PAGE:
On a personal level, reread Representative Turner’s comments on Senator Fowler. Note that he says “… it is somewhat refreshing to see someone stand up for what they ( Even if their wrong ) believe in.”

    “He has never let any group influence his beliefs.”

    Hardly the behavior of someone who does not challenge things.

  5. I think the biggest indicator of manliness as it’s perceived right now is confidence. You can come by confidence internally, or externally. And internal confidence is pretty rare so most men need some outside validation in order to feel confident. And if your wife and kids are deferential to you because you’re the patriarch… well there is your validation. So his supporters are looking attempting to get that external validation.

  6. Mike, I have a feeling Fowler wears cotton-poly blends and enjoys a cheeseburger every now and again, so let’s not put a whole lot of stock in his take on Biblical literalness. He believes the Bible literally when it suits him and disregards the parts that would keep him from eating shrimp.

    But more importantly, you know I adore you, but I’ve been through some shit. If you ever see me making nice with a guy I KNOW thinks he has a right to decide what goes in my vagina against my will, you can assume I’m either acting under duress–and thus need rescuing–or I’ve gone senile.

  7. Mr. Rogers – I appreciate your comments. Meaning, I agree with them.

    Aunt B. – ever since we started talking about these issues nearly two decades ago, I have always disagreed with your belief that since a man and a woman don’t metaphorically rotate the title of husband weekly or with the phases of the moon, women are therefore “smaller or weaker” than men. You are comparing apples to oranges. Men and women will never, ever be “equal” if you are talking about those kinds of adjectives.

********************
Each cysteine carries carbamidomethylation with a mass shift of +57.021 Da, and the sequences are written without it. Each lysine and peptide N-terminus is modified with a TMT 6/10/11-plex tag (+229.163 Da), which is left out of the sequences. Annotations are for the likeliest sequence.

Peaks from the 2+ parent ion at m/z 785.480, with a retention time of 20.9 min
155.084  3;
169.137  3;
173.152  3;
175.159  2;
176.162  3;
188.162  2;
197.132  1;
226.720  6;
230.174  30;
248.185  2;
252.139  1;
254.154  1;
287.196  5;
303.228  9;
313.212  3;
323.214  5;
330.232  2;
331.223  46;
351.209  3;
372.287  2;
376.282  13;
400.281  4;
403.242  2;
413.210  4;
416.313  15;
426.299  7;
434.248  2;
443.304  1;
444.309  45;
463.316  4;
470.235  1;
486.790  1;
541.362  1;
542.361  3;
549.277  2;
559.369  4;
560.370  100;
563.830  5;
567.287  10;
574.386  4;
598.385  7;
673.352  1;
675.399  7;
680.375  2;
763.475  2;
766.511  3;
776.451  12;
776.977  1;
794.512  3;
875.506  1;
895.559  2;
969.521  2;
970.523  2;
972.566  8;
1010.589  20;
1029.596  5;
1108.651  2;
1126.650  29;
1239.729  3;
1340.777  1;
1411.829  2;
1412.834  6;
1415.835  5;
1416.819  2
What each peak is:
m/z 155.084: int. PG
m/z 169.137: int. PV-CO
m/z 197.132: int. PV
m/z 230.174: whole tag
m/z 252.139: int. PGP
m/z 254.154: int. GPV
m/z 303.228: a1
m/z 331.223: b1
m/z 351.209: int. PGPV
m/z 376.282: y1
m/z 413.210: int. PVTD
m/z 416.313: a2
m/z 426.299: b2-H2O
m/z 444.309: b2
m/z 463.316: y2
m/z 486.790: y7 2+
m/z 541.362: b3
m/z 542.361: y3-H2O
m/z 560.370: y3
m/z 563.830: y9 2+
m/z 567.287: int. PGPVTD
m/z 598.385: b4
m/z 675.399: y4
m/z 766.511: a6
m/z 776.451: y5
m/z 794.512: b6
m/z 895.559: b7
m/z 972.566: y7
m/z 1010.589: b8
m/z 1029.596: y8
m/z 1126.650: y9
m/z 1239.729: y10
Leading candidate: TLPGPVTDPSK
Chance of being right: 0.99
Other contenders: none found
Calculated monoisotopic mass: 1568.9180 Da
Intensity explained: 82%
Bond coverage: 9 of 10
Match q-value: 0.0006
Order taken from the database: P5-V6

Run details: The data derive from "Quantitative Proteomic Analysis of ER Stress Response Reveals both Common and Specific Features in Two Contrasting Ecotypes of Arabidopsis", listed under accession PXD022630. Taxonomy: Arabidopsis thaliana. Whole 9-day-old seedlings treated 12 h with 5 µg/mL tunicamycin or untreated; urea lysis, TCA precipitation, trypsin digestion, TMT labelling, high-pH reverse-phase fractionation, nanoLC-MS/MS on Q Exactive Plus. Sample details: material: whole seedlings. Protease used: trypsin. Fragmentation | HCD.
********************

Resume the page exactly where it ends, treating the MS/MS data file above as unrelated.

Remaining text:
Real men (and yes, I include myself in that group) do not consider women any of those things. In fact, most real men relaize that we are better off with women than without, and I for one can say that I would not be the man I am without my wife. Real men appreciate and respect the true strength and brilliance of women, and many realize that strength does not have to be raw muscle power, height, or mass.

    Needy? Geez, I think we all know how needy men can be. Submit? What does that really mean? My better half is a professional musician and stay-at-home mom (when she is not performing in the RI orchestra, that is.) It pains me to think that she has somehow “submitted” to me just because she is not out working 9 to 5 somewhere – caring for our 3 children is her primary concern, and she can’t understand people who question that.

    Question to Vvixen – what is “ultimately women will gain equal rights with men”? Doesn’t the 14th amendment cover that? What isn’t equal right now? This is not a snarky comment, this is a real question.

  8. Cracker, I think the slight disconnect here is that Fowler (and therefore I) has a specific religious component to his beliefs about what a man should be and the proper roles of women and men. Rest assured that just because you think the whole idea of “submission” is strange and doesn’t apply to how men and women might go together, that’s a term that hangs very heavy in the air here. You can’t talk about Fowler’s ideas about traditional families without understanding how his ideas about Christian submission come into it.

    And I think you’ve probably misunderstood me a lot if you think I’m advocating that everyone should be forced to switch gender roles. I’m saying, if that’s your thing, if that’s what makes you happy and you can find someone else who would be made happy by that, it’s not my business and certainly not the state’s.

    Everyone should be able to do what they want with their lives as long as everyone they’re doing it with is consenting and legally capable of giving consent. Even if I think it’s gross. Even if you think it’s gross. Even if David Fowler thinks it’s gross. Even if God Almighty thinks it’s gross.